She was forced to flee to Deva and abandoned the Brigantes to Ventuvius. No-one heard any more of her after this.

In spite of his success, once the Romans had settled their problems they attacked him and ousted him form the kingship, thus Brigantia became completely under Roman rule.

That is the end of the tale of Cartimandua and the Brigantes.

This story is not integral to Vengeance of a Slave, but is briefly mentioned, just as Boudicca’s rebellion is mentioned.

If you are interested in reading historical novels, and like this period of history, you can get a copy of Vengeance of a Slave from Amazon, as an ebook. I am currently doing some more work on it, and have unpublished the paperback. It will shortly be re-published, though, and I will let you know when that will be. The updated version will also be available as an ebook as well, at that time.

Follow this link: http://mybook.to/vengeanceofaslave/

Boudicca’s Revolt

As you will know if you’ve been reading my pages, I also write under the name of Emily Littler. The novels (well, one to date and another on the way) I write under that name are Historical novels, and the first, Vengeance of a Slave, is set in Roman Britain. I thought it might be interesting to give a little background and so I am posting a few bits that I think you might be interested in. The first is about a woman who most will have heard of. Boudicca, sometimes known as Boadiccea, Queen of the Iceni in Eastern Britain.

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The year is 60 AD. Suetonius, the governor of Britannia is off on the island of Mona, putting down a revolt of the Druids there. This island, off the coast of North Wales, is a stronghold of the Druids. The Romans hate them. I suppose it’s because they refuse to worship the Roman gods, and deny that the emperor is a god.

I am of the Iceni tribe, and I have seen what has been happening. Our king, Prasutagus, has died, but, he made his will and has left our lands to his two daughters and the emperor, Nero, to govern together.

I suppose he thought he would secure the safety of the tribe by having the emperor himself a joint ruler. However, things seem to be turning out very differently.

After Prasutagus’s death, Nero decided he was going to be the sole ruler of our lands, and he has sent troops to annex them. Needless to say, this has angered Boudicca, Prasutagus’s queen. Nero has wilfully ignored her husband’s will.

Prasutagus was an ally of Rome, and this is how his last will and testament is being treated. Still, this is the emperor and his greed is notorious. Indeed, the greed of all the Romans for land and other goods is well-known.

Boudicca has made her anger known to the Romans. They are not pleased. I heard the soldiers took her and flogged her, then raped her daughters. I am worried about what will happen now. Queen Boudicca is a strong woman and I don’t think she will readily accept this treatment.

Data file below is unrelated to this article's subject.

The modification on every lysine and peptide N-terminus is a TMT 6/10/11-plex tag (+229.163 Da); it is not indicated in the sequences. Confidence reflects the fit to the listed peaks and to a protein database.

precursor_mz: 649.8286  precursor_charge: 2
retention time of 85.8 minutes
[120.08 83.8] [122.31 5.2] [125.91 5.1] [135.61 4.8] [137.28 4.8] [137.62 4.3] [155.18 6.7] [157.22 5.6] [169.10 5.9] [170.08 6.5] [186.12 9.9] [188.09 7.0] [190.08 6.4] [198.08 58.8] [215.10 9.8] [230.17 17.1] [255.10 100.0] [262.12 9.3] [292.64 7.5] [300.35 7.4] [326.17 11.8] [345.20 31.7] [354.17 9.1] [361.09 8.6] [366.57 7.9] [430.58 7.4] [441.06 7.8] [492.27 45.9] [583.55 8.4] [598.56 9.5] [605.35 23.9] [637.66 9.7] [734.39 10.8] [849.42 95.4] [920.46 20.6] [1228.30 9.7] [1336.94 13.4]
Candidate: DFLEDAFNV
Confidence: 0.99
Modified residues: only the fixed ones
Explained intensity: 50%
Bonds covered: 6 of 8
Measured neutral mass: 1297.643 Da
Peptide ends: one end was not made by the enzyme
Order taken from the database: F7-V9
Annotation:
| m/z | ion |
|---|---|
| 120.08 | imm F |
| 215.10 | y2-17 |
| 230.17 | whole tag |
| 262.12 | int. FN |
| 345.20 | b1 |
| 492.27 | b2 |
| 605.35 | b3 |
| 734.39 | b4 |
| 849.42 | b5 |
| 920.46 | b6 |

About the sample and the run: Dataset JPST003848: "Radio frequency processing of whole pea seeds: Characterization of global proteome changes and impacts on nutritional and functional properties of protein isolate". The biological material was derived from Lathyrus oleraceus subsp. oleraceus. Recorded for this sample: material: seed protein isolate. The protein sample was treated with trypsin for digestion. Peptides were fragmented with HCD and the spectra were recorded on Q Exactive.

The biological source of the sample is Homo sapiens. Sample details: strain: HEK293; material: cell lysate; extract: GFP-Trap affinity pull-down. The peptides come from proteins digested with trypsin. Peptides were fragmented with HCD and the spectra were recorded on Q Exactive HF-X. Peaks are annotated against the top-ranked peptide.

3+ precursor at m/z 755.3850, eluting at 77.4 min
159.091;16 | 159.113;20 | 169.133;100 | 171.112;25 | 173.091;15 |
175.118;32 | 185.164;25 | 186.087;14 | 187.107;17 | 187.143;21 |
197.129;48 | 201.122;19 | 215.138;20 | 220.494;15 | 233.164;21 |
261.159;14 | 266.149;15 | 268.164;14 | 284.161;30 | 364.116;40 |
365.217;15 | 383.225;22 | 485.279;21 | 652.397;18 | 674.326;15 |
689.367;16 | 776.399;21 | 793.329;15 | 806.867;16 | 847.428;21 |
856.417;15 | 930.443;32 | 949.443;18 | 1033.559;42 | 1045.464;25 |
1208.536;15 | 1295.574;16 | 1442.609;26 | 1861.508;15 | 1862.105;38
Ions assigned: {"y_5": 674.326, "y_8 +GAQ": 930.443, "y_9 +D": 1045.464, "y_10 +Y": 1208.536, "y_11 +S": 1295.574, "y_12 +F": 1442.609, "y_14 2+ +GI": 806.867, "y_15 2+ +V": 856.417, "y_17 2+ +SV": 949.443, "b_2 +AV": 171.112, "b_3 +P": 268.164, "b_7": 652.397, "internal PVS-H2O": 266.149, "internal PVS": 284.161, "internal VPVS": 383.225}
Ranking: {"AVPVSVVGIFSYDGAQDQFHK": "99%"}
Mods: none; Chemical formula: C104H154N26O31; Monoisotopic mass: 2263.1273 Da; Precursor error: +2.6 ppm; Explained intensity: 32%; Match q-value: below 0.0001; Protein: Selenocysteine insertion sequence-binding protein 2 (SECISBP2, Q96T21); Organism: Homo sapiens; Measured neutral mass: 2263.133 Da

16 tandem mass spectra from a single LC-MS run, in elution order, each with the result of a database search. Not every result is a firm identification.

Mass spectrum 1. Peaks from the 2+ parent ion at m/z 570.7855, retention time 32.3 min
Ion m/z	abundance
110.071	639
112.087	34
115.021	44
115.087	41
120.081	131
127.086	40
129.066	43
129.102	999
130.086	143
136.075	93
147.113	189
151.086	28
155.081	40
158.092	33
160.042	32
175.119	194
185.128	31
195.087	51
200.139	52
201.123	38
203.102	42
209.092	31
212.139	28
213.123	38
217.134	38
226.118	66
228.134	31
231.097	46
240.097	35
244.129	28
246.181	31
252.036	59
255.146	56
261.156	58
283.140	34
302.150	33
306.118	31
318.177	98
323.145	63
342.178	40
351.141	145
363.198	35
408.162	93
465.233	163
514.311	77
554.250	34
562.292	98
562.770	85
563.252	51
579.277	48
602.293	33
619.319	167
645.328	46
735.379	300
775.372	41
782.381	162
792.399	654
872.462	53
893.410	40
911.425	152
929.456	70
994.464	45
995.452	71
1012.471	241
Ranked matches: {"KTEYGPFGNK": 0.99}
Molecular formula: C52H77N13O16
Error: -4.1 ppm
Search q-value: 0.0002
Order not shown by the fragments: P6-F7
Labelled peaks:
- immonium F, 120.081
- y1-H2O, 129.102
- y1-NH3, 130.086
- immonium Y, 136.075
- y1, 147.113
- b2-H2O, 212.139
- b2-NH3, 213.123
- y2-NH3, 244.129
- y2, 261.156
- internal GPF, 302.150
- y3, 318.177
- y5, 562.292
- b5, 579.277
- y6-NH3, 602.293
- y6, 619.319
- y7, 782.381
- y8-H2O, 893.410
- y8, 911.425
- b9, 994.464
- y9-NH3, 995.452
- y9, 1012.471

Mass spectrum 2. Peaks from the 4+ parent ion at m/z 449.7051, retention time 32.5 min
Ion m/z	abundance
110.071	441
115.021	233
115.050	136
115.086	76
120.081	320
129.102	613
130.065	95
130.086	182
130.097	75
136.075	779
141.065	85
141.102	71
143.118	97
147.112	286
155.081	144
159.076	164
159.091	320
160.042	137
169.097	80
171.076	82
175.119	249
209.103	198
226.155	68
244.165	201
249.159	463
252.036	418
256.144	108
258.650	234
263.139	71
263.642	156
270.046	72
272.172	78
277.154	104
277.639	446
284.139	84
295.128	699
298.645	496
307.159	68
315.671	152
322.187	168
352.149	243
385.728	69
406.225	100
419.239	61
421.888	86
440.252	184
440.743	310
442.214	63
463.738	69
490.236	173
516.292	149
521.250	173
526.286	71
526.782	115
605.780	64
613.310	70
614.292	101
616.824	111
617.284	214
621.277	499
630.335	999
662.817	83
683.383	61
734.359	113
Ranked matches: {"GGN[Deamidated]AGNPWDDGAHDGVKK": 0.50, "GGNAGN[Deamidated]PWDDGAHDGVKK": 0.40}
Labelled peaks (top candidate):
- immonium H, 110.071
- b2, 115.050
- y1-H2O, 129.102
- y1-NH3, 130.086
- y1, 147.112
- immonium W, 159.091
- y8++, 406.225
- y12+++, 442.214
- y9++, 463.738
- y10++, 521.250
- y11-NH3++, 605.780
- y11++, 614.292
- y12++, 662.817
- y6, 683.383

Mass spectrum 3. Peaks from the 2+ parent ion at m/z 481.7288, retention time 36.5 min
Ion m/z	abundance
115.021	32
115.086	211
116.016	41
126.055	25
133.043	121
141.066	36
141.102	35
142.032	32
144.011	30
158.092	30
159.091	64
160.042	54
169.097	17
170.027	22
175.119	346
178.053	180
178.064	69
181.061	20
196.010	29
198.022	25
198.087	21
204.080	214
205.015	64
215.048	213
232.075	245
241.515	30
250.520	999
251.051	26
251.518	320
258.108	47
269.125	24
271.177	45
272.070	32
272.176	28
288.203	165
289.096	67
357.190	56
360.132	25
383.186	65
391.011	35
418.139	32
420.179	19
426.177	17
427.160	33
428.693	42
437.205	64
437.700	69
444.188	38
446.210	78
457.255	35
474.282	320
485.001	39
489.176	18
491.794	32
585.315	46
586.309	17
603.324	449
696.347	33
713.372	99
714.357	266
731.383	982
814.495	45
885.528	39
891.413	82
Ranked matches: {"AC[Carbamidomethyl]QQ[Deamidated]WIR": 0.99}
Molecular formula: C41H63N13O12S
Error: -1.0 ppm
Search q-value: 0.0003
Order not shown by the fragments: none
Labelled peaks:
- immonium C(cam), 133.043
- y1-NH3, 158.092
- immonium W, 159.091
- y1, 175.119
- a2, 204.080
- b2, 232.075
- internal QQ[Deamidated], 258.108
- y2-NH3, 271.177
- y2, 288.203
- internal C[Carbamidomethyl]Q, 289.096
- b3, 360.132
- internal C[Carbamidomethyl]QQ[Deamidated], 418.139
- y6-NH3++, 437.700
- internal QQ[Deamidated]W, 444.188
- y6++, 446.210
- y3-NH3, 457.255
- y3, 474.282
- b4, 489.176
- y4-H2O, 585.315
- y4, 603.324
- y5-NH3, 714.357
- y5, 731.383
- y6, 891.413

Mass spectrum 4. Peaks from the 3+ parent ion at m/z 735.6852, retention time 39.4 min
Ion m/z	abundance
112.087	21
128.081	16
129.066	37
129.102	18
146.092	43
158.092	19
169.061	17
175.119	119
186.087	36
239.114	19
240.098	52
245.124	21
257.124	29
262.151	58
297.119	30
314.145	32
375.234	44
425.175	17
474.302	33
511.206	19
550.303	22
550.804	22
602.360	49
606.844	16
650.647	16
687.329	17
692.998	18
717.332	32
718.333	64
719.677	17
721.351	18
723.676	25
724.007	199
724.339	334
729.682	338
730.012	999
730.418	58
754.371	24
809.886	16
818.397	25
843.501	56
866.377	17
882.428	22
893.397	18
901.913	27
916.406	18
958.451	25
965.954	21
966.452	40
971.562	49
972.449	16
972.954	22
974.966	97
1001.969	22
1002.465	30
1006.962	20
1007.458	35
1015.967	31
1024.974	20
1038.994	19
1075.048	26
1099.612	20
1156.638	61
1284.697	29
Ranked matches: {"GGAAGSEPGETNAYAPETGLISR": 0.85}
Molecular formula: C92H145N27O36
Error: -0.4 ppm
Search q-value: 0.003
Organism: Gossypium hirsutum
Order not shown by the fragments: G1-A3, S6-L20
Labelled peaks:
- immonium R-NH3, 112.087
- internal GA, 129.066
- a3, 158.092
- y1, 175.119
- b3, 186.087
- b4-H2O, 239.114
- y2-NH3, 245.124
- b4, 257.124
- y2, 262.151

I was right. Boudicca is full of anger. She is planning a revolt. No, a war. She has gained the support of the Trinovantes, and it is said, some other tribes too, as well as the Iceni. They are marching to Camulodunum. The Romans have erected a temple there to their emperor, Claudius. And at our expense. The cheek of it. The Romans say their emperors are gods. Crazy folk, these Romans.

But we Britons have a great history. We saw Julius Caesar off when he came to conquer, so why not these Romans, and why not with Boudicca at our head?. She’s a great leader. She inspired her army with these words.

“It is not as a woman descended from noble ancestry, but as one of the people that I am avenging lost freedom, my scourged body, the outraged chastity of my daughters. This is a woman’s resolve; as for men, they may live and be slaves.”

Well, she did it. she managed to conquer Camulodunum. They say she razed it to the ground and slaughtered the inhabitants. Perhaps a bit violent, as many died who were not Romans. But that happens in War.

Boudicca besieged the remaining people in the temple of Claudius for two days. The Romans living there sent for help, but only 200 auxilliaries turned up, so it was easy to fight them off. Very few of them survived.
‘Londinium next,’ they said. ‘The army is going to do the same there as they did in Camulodunum.’ They didn’t expect the rest of the army to come marching down Watling Street from Mona in response. The Romans made for Londinium, but we were too many for the Roman army and so they left.

Londinium was not important enough, evidently, for the Romans to fight for it. In spite of the pleas of the population, mainly traders and merchant vessels. Suetonius, the commander of the army, left the city to Boudicca.

Our army reached Londinium, and finding little or no resistance, they razed that to the ground too, just like Camulodunum. Many of the population had left with Suetonius, but the army put those who had remained to the sword, then burned the buildings.